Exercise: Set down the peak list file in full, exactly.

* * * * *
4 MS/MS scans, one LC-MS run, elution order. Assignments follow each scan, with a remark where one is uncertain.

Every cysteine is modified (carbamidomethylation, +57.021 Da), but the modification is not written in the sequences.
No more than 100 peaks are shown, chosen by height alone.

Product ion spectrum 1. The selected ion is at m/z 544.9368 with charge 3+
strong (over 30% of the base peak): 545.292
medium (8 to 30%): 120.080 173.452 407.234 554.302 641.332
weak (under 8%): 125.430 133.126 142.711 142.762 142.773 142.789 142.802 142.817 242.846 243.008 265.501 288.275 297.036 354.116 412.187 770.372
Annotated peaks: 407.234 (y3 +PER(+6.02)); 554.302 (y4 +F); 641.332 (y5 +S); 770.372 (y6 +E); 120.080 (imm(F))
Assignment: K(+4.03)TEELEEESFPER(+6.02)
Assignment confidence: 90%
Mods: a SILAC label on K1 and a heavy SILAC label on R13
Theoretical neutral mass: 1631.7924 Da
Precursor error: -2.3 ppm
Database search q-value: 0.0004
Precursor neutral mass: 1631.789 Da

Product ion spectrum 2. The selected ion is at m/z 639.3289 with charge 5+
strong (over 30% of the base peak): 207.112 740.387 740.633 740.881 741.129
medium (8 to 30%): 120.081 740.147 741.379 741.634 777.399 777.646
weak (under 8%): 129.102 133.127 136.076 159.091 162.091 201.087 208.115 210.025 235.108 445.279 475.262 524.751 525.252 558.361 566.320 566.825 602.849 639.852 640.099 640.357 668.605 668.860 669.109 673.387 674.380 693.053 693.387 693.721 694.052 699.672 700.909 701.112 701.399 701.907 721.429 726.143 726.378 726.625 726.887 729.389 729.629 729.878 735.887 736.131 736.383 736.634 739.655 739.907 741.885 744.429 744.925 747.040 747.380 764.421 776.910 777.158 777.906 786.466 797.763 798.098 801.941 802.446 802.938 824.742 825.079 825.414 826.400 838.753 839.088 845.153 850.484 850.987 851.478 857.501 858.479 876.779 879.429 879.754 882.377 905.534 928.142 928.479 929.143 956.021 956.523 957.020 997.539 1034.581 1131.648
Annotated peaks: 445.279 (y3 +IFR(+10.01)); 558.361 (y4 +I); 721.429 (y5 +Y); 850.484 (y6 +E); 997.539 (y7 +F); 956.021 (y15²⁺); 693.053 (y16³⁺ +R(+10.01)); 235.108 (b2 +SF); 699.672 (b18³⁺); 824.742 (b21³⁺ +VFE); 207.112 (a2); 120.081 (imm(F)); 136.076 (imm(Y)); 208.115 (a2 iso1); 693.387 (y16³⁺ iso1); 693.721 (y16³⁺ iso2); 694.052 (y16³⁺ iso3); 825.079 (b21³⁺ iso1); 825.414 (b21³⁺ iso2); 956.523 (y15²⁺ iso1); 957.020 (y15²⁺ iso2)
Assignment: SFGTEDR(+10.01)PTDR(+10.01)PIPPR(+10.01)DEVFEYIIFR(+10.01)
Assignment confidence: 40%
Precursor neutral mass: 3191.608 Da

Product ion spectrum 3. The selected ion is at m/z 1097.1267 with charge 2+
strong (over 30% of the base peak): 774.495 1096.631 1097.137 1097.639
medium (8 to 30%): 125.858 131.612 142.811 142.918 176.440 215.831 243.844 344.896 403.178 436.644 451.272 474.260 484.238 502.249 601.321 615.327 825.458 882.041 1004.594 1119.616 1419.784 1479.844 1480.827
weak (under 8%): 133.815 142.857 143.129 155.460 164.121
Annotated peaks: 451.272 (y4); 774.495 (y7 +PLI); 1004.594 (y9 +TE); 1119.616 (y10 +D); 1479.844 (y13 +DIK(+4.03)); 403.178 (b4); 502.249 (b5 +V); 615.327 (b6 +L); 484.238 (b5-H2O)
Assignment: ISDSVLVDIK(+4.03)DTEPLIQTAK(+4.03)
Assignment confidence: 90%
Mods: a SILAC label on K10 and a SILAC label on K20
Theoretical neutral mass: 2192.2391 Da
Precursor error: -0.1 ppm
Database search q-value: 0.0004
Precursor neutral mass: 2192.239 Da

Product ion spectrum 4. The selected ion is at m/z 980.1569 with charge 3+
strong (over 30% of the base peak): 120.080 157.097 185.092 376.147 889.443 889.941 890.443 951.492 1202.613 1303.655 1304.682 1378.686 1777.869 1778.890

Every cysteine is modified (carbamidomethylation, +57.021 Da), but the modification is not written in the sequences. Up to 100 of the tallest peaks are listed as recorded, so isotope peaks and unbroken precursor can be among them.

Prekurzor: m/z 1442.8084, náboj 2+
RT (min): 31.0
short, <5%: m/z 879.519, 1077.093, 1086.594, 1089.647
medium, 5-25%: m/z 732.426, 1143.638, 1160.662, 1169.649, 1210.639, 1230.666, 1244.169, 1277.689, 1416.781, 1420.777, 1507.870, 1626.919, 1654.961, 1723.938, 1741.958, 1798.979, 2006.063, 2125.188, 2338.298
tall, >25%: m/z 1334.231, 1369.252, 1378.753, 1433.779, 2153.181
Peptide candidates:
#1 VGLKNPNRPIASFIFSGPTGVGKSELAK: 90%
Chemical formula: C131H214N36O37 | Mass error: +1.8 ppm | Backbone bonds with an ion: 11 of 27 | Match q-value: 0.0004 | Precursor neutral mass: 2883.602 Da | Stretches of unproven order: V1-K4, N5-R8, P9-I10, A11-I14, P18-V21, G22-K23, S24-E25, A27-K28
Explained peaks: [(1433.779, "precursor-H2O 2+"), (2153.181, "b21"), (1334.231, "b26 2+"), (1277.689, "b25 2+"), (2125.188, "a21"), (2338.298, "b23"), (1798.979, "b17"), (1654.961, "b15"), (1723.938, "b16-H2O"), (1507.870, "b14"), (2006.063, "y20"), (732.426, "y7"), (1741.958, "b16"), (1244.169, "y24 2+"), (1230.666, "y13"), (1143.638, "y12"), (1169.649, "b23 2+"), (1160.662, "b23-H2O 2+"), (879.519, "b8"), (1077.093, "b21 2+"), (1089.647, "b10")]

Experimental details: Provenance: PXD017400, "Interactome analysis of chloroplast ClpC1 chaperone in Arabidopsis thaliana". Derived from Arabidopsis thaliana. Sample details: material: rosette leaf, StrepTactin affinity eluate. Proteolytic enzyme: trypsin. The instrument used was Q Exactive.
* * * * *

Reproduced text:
4 MS/MS scans, one LC-MS run, elution order. Assignments follow each scan, with a remark where one is uncertain.

Every cysteine is modified (carbamidomethylation, +57.021 Da), but the modification is not written in the sequences.
No more than 100 peaks are shown, chosen by height alone.

Product ion spectrum 1. The selected ion is at m/z 544.9368 with charge 3+
strong (over 30% of the base peak): 545.292
medium (8 to 30%): 120.080 173.452 407.234 554.302 641.332
weak (under 8%): 125.430 133.126 142.711 142.762 142.773 142.789 142.802 142.817 242.846 243.008 265.501 288.275 297.036 354.116 412.187 770.372
Annotated peaks: 407.234 (y3 +PER(+6.02)); 554.302 (y4 +F); 641.332 (y5 +S); 770.372 (y6 +E); 120.080 (imm(F))
Assignment: K(+4.03)TEELEEESFPER(+6.02)
Assignment confidence: 90%
Mods: a SILAC label on K1 and a heavy SILAC label on R13
Theoretical neutral mass: 1631.7924 Da
Precursor error: -2.3 ppm
Database search q-value: 0.0004
Precursor neutral mass: 1631.789 Da

Product ion spectrum 2. The selected ion is at m/z 639.3289 with charge 5+
strong (over 30% of the base peak): 207.112 740.387 740.633 740.881 741.129
medium (8 to 30%): 120.081 740.147 741.379 741.634 777.399 777.646
weak (under 8%): 129.102 133.127 136.076 159.091 162.091 201.087 208.115 210.025 235.108 445.279 475.262 524.751 525.252 558.361 566.320 566.825 602.849 639.852 640.099 640.357 668.605 668.860 669.109 673.387 674.380 693.053 693.387 693.721 694.052 699.672 700.909 701.112 701.399 701.907 721.429 726.143 726.378 726.625 726.887 729.389 729.629 729.878 735.887 736.131 736.383 736.634 739.655 739.907 741.885 744.429 744.925 747.040 747.380 764.421 776.910 777.158 777.906 786.466 797.763 798.098 801.941 802.446 802.938 824.742 825.079 825.414 826.400 838.753 839.088 845.153 850.484 850.987 851.478 857.501 858.479 876.779 879.429 879.754 882.377 905.534 928.142 928.479 929.143 956.021 956.523 957.020 997.539 1034.581 1131.648
Annotated peaks: 445.279 (y3 +IFR(+10.01)); 558.361 (y4 +I); 721.429 (y5 +Y); 850.484 (y6 +E); 997.539 (y7 +F); 956.021 (y15²⁺); 693.053 (y16³⁺ +R(+10.01)); 235.108 (b2 +SF); 699.672 (b18³⁺); 824.742 (b21³⁺ +VFE); 207.112 (a2); 120.081 (imm(F)); 136.076 (imm(Y)); 208.115 (a2 iso1); 693.387 (y16³⁺ iso1); 693.721 (y16³⁺ iso2); 694.052 (y16³⁺ iso3); 825.079 (b21³⁺ iso1); 825.414 (b21³⁺ iso2); 956.523 (y15²⁺ iso1); 957.020 (y15²⁺ iso2)
Assignment: SFGTEDR(+10.01)PTDR(+10.01)PIPPR(+10.01)DEVFEYIIFR(+10.01)
Assignment confidence: 40%
Precursor neutral mass: 3191.608 Da

Product ion spectrum 3. The selected ion is at m/z 1097.1267 with charge 2+
strong (over 30% of the base peak): 774.495 1096.631 1097.137 1097.639
medium (8 to 30%): 125.858 131.612 142.811 142.918 176.440 215.831 243.844 344.896 403.178 436.644 451.272 474.260 484.238 502.249 601.321 615.327 825.458 882.041 1004.594 1119.616 1419.784 1479.844 1480.827
weak (under 8%): 133.815 142.857 143.129 155.460 164.121
Annotated peaks: 451.272 (y4); 774.495 (y7 +PLI); 1004.594 (y9 +TE); 1119.616 (y10 +D); 1479.844 (y13 +DIK(+4.03)); 403.178 (b4); 502.249 (b5 +V); 615.327 (b6 +L); 484.238 (b5-H2O)
Assignment: ISDSVLVDIK(+4.03)DTEPLIQTAK(+4.03)
Assignment confidence: 90%
Mods: a SILAC label on K10 and a SILAC label on K20
Theoretical neutral mass: 2192.2391 Da
Precursor error: -0.1 ppm
Database search q-value: 0.0004
Precursor neutral mass: 2192.239 Da

Product ion spectrum 4. The selected ion is at m/z 980.1569 with charge 3+
strong (over 30% of the base peak): 120.080 157.097 185.092 376.147 889.443 889.941 890.443 951.492 1202.613 1303.655 1304.682 1378.686 1777.869 1778.890

Every cysteine is modified (carbamidomethylation, +57.021 Da), but the modification is not written in the sequences. Up to 100 of the tallest peaks are listed as recorded, so isotope peaks and unbroken precursor can be among them.

Prekurzor: m/z 1442.8084, náboj 2+
RT (min): 31.0
short, <5%: m/z 879.519, 1077.093, 1086.594, 1089.647
medium, 5-25%: m/z 732.426, 1143.638, 1160.662, 1169.649, 1210.639, 1230.666, 1244.169, 1277.689, 1416.781, 1420.777, 1507.870, 1626.919, 1654.961, 1723.938, 1741.958, 1798.979, 2006.063, 2125.188, 2338.298
tall, >25%: m/z 1334.231, 1369.252, 1378.753, 1433.779, 2153.181
Peptide candidates:
#1 VGLKNPNRPIASFIFSGPTGVGKSELAK: 90%
Chemical formula: C131H214N36O37 | Mass error: +1.8 ppm | Backbone bonds with an ion: 11 of 27 | Match q-value: 0.0004 | Precursor neutral mass: 2883.602 Da | Stretches of unproven order: V1-K4, N5-R8, P9-I10, A11-I14, P18-V21, G22-K23, S24-E25, A27-K28
Explained peaks: [(1433.779, "precursor-H2O 2+"), (2153.181, "b21"), (1334.231, "b26 2+"), (1277.689, "b25 2+"), (2125.188, "a21"), (2338.298, "b23"), (1798.979, "b17"), (1654.961, "b15"), (1723.938, "b16-H2O"), (1507.870, "b14"), (2006.063, "y20"), (732.426, "y7"), (1741.958, "b16"), (1244.169, "y24 2+"), (1230.666, "y13"), (1143.638, "y12"), (1169.649, "b23 2+"), (1160.662, "b23-H2O 2+"), (879.519, "b8"), (1077.093, "b21 2+"), (1089.647, "b10")]

Experimental details: Provenance: PXD017400, "Interactome analysis of chloroplast ClpC1 chaperone in Arabidopsis thaliana". Derived from Arabidopsis thaliana. Sample details: material: rosette leaf, StrepTactin affinity eluate. Proteolytic enzyme: trypsin. The instrument used was Q Exactive.